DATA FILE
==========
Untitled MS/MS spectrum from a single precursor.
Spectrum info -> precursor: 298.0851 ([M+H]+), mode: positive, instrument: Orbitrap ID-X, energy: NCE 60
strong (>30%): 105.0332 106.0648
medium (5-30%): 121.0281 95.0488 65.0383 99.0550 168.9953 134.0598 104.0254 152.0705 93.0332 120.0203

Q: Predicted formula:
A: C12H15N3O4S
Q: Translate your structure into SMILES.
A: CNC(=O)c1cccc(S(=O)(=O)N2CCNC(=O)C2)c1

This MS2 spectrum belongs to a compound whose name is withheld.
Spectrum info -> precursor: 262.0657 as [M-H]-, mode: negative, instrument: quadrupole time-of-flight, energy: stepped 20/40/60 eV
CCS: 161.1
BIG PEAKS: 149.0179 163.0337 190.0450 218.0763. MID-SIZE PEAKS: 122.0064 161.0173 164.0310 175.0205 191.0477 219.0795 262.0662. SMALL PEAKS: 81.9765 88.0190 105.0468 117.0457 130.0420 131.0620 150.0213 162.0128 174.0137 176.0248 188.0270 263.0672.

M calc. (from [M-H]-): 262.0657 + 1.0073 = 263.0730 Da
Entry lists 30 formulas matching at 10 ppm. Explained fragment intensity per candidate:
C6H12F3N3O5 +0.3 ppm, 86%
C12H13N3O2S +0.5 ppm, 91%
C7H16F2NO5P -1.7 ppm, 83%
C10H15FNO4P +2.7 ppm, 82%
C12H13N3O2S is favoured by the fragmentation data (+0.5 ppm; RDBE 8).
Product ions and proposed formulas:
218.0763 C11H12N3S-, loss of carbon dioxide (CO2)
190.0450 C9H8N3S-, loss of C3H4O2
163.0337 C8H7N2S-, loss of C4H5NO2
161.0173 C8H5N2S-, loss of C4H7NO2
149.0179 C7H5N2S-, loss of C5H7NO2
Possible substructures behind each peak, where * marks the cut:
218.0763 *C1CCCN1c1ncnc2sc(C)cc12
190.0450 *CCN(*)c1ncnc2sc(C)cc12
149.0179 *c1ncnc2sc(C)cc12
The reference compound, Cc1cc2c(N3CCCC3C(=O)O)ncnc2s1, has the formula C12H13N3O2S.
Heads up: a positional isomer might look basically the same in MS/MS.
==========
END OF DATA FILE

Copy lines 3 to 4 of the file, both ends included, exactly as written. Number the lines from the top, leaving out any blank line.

strong (>30%): 105.0332 106.0648
medium (5-30%): 121.0281 95.0488 65.0383 99.0550 168.9953 134.0598 104.0254 152.0705 93.0332 120.0203